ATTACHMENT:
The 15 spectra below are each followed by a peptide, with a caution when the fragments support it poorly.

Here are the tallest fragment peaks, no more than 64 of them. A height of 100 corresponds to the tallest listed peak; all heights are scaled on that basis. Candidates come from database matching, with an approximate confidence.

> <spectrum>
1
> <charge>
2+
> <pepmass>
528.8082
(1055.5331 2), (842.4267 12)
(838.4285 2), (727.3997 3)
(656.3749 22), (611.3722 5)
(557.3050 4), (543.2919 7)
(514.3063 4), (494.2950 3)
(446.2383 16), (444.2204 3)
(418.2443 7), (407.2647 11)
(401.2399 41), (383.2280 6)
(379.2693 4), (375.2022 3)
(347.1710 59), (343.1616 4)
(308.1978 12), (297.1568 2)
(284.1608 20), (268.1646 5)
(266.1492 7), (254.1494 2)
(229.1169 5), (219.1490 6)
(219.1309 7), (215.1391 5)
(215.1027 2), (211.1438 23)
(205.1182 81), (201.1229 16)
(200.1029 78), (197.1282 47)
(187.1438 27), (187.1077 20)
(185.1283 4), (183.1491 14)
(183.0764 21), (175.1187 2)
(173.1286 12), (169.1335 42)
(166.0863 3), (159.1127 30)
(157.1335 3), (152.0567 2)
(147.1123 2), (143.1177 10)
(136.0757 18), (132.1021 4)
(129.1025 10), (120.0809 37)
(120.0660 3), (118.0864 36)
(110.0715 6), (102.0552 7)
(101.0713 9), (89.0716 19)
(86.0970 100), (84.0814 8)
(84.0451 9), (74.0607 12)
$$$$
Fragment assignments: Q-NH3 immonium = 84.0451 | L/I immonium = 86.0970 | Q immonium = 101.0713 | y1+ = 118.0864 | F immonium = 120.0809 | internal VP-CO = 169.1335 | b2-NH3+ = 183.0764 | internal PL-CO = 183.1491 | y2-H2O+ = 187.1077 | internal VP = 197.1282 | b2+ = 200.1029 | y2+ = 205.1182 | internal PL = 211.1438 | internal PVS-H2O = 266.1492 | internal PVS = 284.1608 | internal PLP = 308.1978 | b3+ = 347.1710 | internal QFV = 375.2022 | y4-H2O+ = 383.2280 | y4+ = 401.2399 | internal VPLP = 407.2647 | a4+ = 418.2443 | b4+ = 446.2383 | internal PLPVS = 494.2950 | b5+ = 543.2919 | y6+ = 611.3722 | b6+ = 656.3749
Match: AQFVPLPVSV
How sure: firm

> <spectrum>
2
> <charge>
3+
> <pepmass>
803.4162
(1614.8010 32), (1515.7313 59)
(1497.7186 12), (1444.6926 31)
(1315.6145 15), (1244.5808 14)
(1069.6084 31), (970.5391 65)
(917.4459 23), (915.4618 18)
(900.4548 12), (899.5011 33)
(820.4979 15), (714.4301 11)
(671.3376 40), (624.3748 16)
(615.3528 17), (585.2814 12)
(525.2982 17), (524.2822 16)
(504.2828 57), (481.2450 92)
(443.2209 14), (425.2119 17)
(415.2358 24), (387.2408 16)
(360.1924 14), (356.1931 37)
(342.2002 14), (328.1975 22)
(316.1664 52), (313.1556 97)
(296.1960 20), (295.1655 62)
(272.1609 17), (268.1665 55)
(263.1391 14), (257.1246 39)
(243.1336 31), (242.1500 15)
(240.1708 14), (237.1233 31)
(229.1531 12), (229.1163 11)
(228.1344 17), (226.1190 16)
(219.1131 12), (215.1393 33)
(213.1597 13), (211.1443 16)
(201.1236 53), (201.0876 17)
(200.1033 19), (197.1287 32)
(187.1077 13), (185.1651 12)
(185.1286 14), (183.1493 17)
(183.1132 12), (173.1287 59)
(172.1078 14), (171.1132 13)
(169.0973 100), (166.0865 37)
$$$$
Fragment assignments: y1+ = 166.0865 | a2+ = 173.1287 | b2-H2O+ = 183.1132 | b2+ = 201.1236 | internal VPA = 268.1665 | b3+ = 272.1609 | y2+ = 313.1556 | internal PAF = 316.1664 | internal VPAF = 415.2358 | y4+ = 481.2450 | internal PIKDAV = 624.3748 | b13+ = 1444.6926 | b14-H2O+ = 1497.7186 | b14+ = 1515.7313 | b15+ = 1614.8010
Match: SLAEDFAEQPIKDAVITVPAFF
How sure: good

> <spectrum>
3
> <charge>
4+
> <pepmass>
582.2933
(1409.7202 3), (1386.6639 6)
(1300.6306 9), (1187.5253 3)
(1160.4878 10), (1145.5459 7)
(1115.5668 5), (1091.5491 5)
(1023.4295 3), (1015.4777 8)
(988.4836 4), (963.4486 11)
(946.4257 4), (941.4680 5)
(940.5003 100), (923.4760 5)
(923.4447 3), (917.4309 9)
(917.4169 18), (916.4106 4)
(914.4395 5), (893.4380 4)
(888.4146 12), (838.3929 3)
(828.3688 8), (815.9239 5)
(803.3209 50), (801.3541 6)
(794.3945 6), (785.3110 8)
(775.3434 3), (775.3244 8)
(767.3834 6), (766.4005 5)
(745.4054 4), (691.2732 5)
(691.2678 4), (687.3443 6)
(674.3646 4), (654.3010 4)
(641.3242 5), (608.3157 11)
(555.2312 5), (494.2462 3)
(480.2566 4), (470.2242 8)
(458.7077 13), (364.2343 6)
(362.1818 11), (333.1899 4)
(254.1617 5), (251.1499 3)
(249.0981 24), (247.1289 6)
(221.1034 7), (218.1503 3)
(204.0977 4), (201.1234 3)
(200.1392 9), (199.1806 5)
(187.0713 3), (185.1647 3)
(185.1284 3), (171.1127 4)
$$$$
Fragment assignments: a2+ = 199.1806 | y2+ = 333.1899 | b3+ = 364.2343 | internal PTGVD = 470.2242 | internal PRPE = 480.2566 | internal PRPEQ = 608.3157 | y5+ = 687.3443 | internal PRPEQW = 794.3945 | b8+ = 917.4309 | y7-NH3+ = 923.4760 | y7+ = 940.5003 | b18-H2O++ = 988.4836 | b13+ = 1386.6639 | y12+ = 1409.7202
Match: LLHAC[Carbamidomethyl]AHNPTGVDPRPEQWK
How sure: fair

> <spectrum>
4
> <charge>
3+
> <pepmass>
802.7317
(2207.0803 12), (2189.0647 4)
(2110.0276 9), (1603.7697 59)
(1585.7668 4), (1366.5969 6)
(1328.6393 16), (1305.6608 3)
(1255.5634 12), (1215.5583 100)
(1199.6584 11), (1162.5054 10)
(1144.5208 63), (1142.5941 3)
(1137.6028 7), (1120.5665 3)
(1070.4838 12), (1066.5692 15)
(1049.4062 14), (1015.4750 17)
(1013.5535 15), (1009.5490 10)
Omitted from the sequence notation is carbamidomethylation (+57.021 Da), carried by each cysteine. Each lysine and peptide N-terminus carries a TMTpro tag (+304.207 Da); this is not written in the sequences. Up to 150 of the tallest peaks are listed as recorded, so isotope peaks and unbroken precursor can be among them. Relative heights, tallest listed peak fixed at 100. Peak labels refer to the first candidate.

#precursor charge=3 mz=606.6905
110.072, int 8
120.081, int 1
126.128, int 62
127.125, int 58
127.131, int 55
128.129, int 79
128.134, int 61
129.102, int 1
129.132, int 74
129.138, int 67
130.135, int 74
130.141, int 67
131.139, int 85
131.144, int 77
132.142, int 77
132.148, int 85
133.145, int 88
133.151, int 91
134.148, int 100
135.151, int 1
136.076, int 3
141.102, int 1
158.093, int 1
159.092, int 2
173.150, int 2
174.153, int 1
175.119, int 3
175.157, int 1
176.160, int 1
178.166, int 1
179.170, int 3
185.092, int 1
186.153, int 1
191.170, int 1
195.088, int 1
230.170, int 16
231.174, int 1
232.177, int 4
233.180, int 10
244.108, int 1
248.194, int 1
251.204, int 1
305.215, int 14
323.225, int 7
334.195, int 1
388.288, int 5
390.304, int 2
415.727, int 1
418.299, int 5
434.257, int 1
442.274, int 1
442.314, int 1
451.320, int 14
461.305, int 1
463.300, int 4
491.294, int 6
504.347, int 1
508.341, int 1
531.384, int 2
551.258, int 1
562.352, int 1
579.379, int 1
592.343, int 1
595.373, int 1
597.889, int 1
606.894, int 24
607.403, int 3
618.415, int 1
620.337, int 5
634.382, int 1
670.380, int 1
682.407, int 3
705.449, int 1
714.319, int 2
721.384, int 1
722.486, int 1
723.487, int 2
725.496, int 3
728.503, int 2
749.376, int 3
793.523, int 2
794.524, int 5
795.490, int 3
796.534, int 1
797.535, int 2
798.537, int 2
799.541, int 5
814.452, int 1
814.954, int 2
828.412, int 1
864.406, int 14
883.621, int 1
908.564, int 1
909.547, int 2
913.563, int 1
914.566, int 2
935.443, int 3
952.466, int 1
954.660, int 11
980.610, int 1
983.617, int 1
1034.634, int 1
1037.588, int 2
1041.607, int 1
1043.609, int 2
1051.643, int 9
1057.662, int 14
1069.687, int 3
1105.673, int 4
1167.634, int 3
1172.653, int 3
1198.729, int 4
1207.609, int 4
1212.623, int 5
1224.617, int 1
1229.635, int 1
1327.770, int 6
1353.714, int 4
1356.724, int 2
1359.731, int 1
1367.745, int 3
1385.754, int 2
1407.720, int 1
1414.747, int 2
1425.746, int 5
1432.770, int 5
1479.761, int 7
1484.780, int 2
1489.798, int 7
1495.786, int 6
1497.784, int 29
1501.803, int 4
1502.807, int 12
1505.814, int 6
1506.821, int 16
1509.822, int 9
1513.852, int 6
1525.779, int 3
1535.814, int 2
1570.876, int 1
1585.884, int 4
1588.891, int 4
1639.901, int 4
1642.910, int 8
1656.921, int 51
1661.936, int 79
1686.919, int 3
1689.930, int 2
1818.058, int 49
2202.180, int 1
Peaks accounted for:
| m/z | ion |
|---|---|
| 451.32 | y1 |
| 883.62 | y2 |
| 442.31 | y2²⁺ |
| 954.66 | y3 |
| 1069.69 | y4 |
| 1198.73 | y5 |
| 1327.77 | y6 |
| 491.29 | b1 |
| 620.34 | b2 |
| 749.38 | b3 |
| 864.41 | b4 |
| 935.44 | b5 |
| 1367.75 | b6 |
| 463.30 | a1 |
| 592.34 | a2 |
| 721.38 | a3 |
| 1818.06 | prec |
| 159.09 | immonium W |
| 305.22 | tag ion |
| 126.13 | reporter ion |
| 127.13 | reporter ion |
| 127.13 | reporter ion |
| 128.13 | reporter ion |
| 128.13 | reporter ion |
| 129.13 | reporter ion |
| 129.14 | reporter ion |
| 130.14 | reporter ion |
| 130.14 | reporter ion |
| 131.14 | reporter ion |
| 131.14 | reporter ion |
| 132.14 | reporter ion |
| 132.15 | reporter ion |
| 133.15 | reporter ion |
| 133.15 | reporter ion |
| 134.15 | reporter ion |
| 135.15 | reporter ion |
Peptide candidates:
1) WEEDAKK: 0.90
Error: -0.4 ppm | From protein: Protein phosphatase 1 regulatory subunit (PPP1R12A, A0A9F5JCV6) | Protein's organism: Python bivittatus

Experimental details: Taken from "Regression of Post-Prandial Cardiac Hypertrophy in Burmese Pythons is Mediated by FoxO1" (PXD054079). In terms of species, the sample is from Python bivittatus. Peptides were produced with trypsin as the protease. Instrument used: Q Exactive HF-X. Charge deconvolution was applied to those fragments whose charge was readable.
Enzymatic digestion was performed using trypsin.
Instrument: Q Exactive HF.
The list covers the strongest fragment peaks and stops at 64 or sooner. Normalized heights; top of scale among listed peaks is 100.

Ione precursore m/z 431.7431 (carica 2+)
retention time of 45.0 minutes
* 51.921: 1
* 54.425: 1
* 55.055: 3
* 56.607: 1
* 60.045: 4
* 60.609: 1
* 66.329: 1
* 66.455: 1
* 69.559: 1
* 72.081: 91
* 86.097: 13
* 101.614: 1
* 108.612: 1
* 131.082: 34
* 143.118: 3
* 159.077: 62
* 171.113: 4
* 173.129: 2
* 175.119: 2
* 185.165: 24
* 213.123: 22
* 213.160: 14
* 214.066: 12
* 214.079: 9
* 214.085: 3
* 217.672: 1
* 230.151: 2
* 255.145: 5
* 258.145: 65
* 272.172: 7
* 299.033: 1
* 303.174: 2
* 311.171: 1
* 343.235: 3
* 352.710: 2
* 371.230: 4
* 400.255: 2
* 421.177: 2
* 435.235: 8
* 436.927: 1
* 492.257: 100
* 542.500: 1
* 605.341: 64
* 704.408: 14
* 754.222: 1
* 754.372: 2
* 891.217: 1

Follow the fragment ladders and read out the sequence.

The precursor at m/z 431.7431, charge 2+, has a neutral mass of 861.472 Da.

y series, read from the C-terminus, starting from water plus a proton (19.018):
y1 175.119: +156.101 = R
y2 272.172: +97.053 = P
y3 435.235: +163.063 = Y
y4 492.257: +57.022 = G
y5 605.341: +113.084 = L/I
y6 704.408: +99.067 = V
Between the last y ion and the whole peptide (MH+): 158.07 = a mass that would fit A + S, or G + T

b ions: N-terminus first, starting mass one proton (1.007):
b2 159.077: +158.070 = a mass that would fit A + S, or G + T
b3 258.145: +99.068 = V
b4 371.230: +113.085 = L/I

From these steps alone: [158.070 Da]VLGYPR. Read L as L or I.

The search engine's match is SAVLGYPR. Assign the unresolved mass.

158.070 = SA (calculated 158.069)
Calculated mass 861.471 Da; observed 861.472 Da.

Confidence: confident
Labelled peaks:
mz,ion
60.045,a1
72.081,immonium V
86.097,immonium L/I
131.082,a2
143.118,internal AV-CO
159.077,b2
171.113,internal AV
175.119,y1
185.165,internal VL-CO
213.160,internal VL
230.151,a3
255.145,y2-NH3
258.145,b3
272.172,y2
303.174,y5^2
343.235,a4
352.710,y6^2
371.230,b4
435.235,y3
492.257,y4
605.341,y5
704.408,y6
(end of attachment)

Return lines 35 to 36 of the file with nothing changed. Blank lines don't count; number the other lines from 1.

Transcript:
(129.1025 10), (120.0809 37)
(120.0660 3), (118.0864 36)